Second, Williams argues that the record does not support the finding that he left Archives’ “building for over an hour without punching out” on 4 October 2002. Initially, Williams testified that he did not leave work for an hour without punching out on that date, but later testified that it was “possible” that he left work without punching out. Archives submitted an exhibit that specifies Williams’ conduct on 4 October. The memo shows that Williams was observed leaving the warehouse without punching out around 4:30 p.m., that he returned to work at 5:45 and punched his time card, indicating that he punched out and left at 5:45, and that he punched his time card again at 6:45, indicating that he was returning after a one-hour break. This evidence reasonably supports the representative’s finding.
Williams also argues that the commissioner’s representative erred in concluding that he committed misconduct because no evidence in the record shows he deliberately ignored company policy or was unconcerned for his job. Employment misconduct means:
(1) any intentional conduct, on the job or off the job, that disregards the standards of behavior that an employer has the right to expect of the employee or disregards the employee’s duties and obligations to the employer; or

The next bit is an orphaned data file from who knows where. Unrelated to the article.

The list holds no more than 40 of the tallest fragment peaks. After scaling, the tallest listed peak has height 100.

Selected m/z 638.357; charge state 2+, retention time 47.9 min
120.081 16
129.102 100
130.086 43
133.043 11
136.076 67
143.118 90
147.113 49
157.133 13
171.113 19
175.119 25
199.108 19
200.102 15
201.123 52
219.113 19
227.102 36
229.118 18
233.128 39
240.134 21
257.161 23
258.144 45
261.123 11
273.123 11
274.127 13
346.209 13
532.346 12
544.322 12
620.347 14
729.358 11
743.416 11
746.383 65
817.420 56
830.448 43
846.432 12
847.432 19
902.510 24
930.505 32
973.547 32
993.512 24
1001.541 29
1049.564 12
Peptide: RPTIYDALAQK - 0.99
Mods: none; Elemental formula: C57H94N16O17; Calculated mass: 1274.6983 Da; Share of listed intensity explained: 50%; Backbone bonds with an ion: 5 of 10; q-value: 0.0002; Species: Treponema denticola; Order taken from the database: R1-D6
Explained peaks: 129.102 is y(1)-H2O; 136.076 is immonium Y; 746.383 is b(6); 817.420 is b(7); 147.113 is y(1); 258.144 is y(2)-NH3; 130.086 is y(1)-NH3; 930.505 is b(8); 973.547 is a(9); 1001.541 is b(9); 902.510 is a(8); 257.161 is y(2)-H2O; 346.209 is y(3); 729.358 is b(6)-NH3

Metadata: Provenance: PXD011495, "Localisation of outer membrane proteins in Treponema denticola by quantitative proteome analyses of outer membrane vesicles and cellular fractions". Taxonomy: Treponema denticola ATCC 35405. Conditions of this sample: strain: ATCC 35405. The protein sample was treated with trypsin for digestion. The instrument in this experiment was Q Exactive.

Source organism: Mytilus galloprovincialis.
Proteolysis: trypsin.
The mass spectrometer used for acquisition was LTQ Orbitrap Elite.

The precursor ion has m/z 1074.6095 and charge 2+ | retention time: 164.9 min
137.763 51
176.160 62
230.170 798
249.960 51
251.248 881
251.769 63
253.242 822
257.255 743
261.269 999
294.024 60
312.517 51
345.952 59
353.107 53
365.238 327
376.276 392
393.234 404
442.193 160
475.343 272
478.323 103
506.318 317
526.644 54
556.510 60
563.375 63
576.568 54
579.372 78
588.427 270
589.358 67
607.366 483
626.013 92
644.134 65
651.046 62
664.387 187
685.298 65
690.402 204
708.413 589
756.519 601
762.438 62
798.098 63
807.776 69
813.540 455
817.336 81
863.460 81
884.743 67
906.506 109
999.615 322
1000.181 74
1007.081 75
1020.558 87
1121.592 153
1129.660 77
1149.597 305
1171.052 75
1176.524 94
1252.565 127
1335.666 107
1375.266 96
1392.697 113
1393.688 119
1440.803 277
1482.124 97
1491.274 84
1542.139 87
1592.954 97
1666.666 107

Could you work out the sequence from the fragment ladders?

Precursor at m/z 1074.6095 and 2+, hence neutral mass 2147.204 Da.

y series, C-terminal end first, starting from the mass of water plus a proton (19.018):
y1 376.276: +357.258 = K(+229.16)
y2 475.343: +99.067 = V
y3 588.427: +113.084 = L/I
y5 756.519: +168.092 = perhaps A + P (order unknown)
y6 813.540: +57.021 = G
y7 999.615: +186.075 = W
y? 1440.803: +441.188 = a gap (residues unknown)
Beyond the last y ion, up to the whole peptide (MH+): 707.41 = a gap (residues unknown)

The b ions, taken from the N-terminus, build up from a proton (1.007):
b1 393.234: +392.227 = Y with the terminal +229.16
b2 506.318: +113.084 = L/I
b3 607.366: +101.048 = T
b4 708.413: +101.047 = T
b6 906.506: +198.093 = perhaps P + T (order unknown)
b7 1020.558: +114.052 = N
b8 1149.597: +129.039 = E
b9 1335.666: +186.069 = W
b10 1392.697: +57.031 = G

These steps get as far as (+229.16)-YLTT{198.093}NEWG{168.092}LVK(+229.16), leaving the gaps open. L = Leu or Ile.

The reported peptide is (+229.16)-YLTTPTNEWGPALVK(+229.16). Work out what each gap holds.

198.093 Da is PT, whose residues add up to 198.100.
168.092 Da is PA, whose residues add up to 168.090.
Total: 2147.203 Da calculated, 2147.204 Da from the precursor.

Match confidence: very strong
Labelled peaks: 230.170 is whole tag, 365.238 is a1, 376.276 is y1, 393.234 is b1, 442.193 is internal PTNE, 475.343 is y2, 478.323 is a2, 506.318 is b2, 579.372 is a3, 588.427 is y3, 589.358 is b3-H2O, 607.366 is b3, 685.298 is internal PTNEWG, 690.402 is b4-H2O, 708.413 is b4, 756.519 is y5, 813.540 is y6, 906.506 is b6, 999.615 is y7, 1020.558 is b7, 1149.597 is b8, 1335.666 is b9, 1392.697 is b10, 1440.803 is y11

(2) negligent or indifferent conduct . . . that demonstrates a substantial lack of concern for the employment.
Minn. Stat. § 268.095, subd. 6 (a)(1), (2) (2002). For conduct to be intentional, it must be deliberate and not accidental. Houston v. Int’l Data Transfer Corp., 645 N.W.2d 144, 149 (Minn. 2002). An employer has the right to expect that its employees will follow its time-card procedures. See Ruzynski v. Cub Foods, Inc., 378 N.W.2d 660, 662-63 (Minn. App. 1985).
The commissioner’s representative found that Williams’ actions “evince an intent to disregard the employer’s policies” and “demonstrate . . . negligent or indifferent conduct which shows a substantial lack of concern for his employment.” The record supports these findings. It shows that Williams repeatedly violated the policy by deliberately manipulating the time clock. His actions on 4 October also demonstrate his substantial lack of concern for his employment, considering that he had been warned that further policy violations would result in his termination. The representative’s findings support the conclusion that Williams was discharged for employment misconduct.
Finally, Williams argues that the commissioner’s representative erred by failing to make the same findings as the unemployment law judge. But the commissioner's representative is not bound by the unemployment law judge's interpretation of the record. Minn. Stat. § 268.105, subd. 2(c) (2002). And a reviewing court must examine the decision of the commissioner’s representative, rather than that of the unemployment law judge. Kalberg v. Park & Recreation Bd., 563 N.W.2d 275, 276 (Minn. App. 1997). Consequently, this argument has no merit.
 The legislature amended Minn. Stat. § 268.095 in 2003. The amendments change the definition of employment misconduct. Because Williams was discharged prior to 1 August 2003, the effective date of the new amendments, the 2002 statutes apply in this case.